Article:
Thursday, August 8, 2013

Glacier National Park

When sister, Mary, was with me in Oregon she kept warning me about the Grizzlies I was sure to encounter when I got to Glacier National Park.

"There are more grizzlies per square mile in Glacier than anywhere else in the U.S." she advised me. (The park boasts over 300)

As I drove up to the entrance to the park the ranger, first, warned me about the bears and, second, informed me that all the campgrounds were booked solid. It seems to be against my nature to make reservations in advance for a campsite--who knows what other opportunity you might have to pass up because you prepaid for a campsite?

So I drove south through the Blackfoot Reservation until, late in the day, I came the the southernmost entrance to the park, then drove in to a small picnic area and decided that would do for the night.

I was completely alone, just me and those bears that were hiding behind the trees.

There was one old abandoned truck almost completely overgrown with bushes.  The driver had probably been eaten by bears some years earlier.

People often ask me if I ever get scared and I tell them, "No,"  Cuz I never am scared--but this night I was--just a little.
I kept hearing Mary; "A big grizzly would start rocking this RV until it turned over.  He would think you were just an hors d'oeuvre inside a tin can on wheels!"

It was a very long night--I heard every rustle of leaves, every crack of a twig.  Thanks, Mary.  

Early the next morning I drove to the west entrance of the park and started the long, long climb up the "Going to the Sun" road.  (I think that is a lovely name for a road.)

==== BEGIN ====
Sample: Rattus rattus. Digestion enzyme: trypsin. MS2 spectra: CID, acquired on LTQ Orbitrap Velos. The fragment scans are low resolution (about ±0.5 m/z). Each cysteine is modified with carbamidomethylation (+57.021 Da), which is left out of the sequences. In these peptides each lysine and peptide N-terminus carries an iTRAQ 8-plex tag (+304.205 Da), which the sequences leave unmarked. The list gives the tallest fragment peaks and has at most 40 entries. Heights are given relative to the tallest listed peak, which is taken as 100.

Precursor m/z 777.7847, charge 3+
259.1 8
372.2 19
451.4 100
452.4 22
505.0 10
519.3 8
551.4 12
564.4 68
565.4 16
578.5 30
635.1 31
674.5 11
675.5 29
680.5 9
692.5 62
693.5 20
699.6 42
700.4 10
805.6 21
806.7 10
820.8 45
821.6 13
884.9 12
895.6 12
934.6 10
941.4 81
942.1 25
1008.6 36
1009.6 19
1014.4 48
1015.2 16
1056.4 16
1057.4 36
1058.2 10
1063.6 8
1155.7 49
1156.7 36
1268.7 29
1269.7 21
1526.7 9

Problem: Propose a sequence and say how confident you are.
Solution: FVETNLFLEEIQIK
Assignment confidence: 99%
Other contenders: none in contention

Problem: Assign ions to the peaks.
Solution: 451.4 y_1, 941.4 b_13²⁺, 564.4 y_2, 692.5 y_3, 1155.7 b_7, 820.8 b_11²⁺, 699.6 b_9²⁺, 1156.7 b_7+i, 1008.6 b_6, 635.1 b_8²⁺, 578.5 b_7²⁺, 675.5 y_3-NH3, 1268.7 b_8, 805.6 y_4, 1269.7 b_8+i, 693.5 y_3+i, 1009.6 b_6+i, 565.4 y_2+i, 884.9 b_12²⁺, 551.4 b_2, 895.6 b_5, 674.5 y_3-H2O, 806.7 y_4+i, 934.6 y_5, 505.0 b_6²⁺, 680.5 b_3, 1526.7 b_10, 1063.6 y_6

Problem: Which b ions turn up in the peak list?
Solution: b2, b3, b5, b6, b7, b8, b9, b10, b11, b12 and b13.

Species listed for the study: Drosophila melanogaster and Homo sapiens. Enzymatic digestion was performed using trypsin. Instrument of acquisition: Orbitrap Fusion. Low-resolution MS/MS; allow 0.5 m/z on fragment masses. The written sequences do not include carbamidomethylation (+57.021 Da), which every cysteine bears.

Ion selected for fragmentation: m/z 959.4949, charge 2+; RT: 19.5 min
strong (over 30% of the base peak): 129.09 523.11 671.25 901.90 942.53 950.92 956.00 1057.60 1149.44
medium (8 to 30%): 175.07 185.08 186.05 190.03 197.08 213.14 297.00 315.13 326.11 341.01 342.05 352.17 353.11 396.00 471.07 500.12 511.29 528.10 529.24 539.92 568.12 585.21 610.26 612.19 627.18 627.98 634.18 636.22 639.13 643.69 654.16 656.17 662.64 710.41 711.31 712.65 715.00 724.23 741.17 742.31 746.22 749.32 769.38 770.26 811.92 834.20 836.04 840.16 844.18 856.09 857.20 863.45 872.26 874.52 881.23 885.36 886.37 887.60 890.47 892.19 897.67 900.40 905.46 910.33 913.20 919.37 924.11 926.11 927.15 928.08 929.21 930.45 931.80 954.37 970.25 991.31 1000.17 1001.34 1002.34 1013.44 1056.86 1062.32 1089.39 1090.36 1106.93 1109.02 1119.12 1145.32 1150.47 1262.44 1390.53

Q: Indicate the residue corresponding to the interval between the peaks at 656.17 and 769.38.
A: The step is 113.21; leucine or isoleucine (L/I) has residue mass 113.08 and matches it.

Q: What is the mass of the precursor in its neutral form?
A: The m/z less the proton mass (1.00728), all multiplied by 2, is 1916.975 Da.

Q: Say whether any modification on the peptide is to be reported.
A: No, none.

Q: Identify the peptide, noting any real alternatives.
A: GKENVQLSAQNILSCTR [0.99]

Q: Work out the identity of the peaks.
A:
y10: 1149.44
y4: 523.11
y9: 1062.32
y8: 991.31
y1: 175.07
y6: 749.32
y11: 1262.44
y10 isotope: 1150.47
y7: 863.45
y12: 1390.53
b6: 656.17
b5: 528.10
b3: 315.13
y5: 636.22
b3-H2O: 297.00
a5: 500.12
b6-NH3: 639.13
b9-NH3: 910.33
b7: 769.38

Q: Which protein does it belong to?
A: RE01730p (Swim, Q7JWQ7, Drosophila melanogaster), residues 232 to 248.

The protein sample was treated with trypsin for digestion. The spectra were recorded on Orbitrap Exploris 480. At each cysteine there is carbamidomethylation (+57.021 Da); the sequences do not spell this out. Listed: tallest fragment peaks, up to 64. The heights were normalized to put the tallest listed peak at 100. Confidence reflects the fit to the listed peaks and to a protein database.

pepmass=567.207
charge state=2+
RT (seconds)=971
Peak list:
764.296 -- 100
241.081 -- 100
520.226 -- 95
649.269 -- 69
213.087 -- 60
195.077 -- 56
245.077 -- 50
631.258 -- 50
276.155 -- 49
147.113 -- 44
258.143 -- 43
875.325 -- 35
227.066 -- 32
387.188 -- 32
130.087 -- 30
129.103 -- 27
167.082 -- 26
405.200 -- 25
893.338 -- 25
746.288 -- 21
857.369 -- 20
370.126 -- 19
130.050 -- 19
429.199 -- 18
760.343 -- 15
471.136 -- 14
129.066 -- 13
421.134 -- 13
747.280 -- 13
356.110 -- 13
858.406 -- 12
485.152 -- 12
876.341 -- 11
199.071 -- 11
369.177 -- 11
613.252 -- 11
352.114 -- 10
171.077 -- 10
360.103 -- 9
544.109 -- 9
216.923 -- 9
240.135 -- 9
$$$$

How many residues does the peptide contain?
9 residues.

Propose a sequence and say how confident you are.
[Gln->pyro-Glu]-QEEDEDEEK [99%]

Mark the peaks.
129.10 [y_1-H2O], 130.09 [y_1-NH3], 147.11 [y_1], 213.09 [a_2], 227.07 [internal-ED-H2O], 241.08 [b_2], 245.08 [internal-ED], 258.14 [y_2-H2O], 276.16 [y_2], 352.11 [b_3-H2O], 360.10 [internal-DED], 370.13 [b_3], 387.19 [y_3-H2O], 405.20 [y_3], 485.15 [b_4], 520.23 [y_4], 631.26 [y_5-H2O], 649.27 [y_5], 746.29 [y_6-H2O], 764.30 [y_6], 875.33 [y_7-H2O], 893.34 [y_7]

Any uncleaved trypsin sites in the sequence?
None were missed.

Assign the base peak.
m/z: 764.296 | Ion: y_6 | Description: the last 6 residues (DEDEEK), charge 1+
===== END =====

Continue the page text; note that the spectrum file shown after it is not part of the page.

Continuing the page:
The road is narrow and two-laned and the views are breath-taking.

The current shapes of the Lewis and Livingston mountain ranges show the telltale evidence of massive glacial action, which carved U-shaped valleys and left behind moraines which impounded water creating lakes. 

The road tightly hugged the mountain, and climbed and climbed.  And glaciers were starting to appear.

Water falls were everywhere--even, occasionally coming down onto the RV.

492 Ft. high

 Of the estimated 150 glaciers which existed in the park in the mid-19th century, only 25 active glaciers remained by 2010.   

Scientists studying the glaciers in the park have estimated that all the glaciers will disappear by 2020 if the current climate patterns persist.  (Folks, that is only 7 years away!)

They appear to be mere remnants of past glory...

Fading quickly to expose rock and stone that has been hidden for thousands of years.

Nature does some very interesting art ice,

and in stone.


At the top of the mountain is an Interpretive Center....

Which is where I decided to turn around and retrace my drive back to the west side of the park. The campgrounds were still all full and I did not want to get trapped with no place to park for the night.

I finally found a wild animal, though I think she needed a good hair-brushing.

She had a cute little one that seemed unafraid of all the people taking her picture.

And finally, back down the windy road, spend the night behind an all-night gas station in the town of Kalispell, Montana. At least I wasn't worried about grizzlies.

1 comment:

  1. Mary does advise caution for others. Anyway,you are a great adventurer.